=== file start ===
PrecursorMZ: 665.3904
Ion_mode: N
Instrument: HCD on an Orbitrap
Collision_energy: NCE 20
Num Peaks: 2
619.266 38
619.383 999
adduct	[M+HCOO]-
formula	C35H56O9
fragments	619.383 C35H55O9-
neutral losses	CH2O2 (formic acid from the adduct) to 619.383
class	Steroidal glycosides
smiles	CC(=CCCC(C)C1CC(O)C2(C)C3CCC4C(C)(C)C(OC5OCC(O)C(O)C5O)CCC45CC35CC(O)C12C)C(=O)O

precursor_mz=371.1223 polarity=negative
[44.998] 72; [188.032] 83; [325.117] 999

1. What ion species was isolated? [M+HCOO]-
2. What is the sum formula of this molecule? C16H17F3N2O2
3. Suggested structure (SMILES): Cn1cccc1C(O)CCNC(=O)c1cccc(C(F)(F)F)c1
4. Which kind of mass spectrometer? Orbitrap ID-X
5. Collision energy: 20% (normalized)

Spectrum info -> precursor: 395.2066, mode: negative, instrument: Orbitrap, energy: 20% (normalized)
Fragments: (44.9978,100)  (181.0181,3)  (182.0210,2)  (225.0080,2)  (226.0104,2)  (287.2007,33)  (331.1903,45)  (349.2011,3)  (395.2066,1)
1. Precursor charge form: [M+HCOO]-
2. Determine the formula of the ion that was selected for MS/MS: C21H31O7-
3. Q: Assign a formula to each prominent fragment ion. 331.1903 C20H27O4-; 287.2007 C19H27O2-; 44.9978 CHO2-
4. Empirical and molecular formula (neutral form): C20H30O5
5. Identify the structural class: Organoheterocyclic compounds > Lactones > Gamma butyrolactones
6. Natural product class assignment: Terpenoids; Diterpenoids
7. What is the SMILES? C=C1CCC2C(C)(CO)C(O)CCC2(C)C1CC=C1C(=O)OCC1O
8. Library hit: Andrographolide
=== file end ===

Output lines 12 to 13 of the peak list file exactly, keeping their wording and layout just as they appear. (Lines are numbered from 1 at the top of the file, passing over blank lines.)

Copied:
class	Steroidal glycosides
smiles	CC(=CCCC(C)C1CC(O)C2(C)C3CCC4C(C)(C)C(OC5OCC(O)C(O)C5O)CCC45CC35CC(O)C12C)C(=O)O